Tyra

               


              From: hreg@yahoogroups.com [mailto:hreg@yahoogroups.com] On Behalf Of J P Malone
              Sent: Saturday, May 21, 2011 11:41 AM
              To: hreg@yahoogroups.com
              Subject: RE: [hreg] Car efficiency

               

               

              What purpose would any of those configurations serve? The overall goal is to reduce fuel costs & emissions. 

              It seems obvious that any auto manufacturer could reduce the weight of the standard auto, but they choose not to.  Volvo build an extremely lightweight car 30 years ago, it never was released to the public.  I would not hold my breath waiting for the auto companies to solve at  problem their friends in the oil business don’t want solved.

               

              I think the creativity is more to the point.

               

              You are right they are apples vs. oranges.  But we’ve got to get off foreign, polluting “Apples” somehow.  Hopefully, this group will spark some more creative processes that get us there better, faster, cheaper.  Continuous improvement, sparked by competition may eventually get us past the foreign oil/China syndrome, hopefully it won’t be too late.

               

              From: hreg@yahoogroups.com [mailto:hreg@yahoogroups.com] On Behalf Of Robert Johnston
              Sent: Saturday, May 21, 2011 10:38 AM
              To: hreg@yahoogroups.com
              Subject: RE: [hreg] Car efficiency

               

               

              So they used carbon fiber and super lightweighting techniques to make a car that runs on fuel cells.  Comparing the efficiency of that to a conventionally built vehicle with an internal combustion engine is comparing apples and oranges.  A more fair comparison would be to the same car with a small efficient internal combustion engine, or a comparison of the fuel cell in a conventional vehicle body to a conventional car.  Otherwise, it is hard to conclude anything about the efficiency of the drive system itself, since the light weight of the vehicle is responsible for much of the efficiency gain.


              Robert

               

              From: hreg@yahoogroups.com [mailto:hreg@yahoogroups.com] On Behalf Of J P Malone
              Sent: Saturday, May 21, 2011 8:44 AM
              To: hreg@yahoogroups.com
              Subject: [hreg] Car efficiency

               

               

            • Robert Johnston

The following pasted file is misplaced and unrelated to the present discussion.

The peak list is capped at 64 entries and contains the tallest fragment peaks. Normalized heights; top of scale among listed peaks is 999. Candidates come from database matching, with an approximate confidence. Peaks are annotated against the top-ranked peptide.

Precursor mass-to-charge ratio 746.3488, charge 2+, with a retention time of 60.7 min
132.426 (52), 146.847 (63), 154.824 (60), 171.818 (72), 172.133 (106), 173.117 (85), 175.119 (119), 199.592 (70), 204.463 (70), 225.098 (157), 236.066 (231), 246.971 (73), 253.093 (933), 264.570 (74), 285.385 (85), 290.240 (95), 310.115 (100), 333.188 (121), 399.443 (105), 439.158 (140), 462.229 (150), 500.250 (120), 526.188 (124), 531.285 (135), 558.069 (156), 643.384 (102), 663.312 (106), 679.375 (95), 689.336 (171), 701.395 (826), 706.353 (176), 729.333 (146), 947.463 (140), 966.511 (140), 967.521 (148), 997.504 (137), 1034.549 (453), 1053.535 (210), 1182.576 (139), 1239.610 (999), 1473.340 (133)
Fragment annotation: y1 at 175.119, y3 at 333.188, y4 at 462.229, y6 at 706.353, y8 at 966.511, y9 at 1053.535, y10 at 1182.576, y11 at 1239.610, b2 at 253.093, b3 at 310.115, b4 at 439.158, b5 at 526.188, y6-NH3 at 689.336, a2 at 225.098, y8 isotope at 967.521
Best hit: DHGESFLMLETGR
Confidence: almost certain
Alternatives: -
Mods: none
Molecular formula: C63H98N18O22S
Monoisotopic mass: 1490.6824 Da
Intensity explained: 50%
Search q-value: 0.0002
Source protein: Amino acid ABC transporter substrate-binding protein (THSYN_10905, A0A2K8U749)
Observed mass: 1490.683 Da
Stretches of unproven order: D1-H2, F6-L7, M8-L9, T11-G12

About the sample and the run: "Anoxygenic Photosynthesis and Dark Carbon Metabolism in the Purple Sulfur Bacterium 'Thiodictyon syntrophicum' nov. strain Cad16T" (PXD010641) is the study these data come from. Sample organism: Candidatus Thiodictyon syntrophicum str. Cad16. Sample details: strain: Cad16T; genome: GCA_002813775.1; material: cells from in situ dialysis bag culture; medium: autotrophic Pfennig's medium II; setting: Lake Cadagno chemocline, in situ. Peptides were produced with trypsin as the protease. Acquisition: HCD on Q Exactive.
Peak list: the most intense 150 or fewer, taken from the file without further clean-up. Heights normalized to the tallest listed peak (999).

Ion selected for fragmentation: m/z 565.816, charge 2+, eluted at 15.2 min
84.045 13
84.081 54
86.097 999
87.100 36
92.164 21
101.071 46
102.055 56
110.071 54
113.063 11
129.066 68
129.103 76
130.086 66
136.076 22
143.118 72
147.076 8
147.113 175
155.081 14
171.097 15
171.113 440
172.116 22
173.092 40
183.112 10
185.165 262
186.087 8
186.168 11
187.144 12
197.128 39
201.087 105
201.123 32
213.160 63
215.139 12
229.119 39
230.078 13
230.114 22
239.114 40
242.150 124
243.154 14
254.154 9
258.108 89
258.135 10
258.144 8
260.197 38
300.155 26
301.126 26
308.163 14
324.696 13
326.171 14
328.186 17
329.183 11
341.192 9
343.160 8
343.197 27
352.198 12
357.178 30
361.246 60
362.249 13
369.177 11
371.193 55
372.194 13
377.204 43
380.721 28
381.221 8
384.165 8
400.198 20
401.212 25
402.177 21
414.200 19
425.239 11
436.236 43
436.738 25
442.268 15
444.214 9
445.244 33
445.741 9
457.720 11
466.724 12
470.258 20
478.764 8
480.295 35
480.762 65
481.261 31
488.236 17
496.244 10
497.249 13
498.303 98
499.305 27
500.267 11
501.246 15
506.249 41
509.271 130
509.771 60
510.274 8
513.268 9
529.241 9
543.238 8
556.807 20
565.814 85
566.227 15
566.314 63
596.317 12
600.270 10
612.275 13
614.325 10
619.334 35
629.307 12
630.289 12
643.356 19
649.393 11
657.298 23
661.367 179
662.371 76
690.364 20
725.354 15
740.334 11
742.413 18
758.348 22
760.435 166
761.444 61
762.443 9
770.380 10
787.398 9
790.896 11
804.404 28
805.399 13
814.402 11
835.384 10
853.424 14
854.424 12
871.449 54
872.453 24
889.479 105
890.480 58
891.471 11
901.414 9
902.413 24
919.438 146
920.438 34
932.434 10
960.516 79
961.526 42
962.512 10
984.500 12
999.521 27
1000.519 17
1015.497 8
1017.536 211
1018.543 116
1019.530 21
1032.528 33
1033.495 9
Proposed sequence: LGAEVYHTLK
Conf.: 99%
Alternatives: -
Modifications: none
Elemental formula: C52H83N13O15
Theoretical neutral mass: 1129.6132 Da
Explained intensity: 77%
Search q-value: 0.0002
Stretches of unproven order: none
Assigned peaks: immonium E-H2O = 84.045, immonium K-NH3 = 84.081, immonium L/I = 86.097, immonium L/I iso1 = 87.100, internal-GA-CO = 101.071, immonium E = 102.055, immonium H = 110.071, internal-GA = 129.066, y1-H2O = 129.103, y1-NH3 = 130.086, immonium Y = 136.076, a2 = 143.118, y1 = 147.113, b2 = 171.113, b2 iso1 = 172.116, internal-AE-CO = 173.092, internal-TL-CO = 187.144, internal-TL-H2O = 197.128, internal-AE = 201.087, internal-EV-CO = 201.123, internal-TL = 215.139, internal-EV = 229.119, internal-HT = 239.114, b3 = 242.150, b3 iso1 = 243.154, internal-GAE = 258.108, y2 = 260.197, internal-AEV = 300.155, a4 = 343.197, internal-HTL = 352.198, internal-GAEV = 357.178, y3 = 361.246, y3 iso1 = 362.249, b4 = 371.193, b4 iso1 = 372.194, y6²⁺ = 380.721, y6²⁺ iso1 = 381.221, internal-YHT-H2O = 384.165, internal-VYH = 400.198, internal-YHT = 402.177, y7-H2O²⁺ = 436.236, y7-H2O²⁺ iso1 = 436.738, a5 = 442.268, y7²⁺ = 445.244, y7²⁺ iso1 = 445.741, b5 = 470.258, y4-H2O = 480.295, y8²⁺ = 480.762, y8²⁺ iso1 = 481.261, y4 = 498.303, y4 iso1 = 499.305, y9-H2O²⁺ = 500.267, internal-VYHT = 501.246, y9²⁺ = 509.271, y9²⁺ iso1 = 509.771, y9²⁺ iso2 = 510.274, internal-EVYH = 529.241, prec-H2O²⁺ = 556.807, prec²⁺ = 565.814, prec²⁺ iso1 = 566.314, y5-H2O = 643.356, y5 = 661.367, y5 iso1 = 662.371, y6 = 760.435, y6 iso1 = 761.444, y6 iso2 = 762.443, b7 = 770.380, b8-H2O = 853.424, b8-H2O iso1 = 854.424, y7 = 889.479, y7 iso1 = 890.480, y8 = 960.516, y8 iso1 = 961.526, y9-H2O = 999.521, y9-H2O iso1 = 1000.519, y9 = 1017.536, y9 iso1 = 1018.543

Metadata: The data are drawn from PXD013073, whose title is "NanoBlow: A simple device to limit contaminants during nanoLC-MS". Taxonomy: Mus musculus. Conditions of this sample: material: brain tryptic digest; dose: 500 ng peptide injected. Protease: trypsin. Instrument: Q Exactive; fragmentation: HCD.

I just reread my post and see I goofed: the last sentence shouldn t have had don t in it and should read: I question the broader impact and longterm
              Message 7 of 7 , May 22, 2011
              • 0 Attachment

                I just reread my post and see I goofed:  the last sentence shouldn’t have had “don’t” in it and should read:  “I question the broader impact and longterm viability of the model, though.”

                Robert

                 

                From: hreg@yahoogroups.com [mailto:hreg@yahoogroups.com] On Behalf Of Robert Johnston
                Sent: Saturday, May 21, 2011 6:53 PM
                To: hreg@yahoogroups.com
                Subject: RE: [hreg] Car efficiency

                 

                 

                I guess my point is that unless you put the drive in the type of car most people want to drive, then you aren’t going to make much of an impact.  Those guys say that they hope to be ramped up to full production in a couple years.  Did you hear what that was?  Yeah, 5000 cars per year.  Five thousand!  That’s barely a speck on the seashore.

                 

                If you go super lightweight with carbon fiber etc., I’m guessing their cost was higher.  Furthermore, the whole point of the exercise was that they said fuel cell/electric couldn’t generate the kind of power that a conventional ICE does.  That is why they explained all the lightweighting, smaller/thinner tires, etc.  But if you want to haul 3 kids and luggage or groceries or whatever, then you are adding a bunch more weight.  How will it perform then?  I think most people are buying what they buy because it meets their average needs—to haul their families around, carry things from the store, take occasional trips, have some safety factor upon impact, etc.  I am skeptical that they will find that in the car on this video, nor am I convinced the leasing business model with switching capability has legs.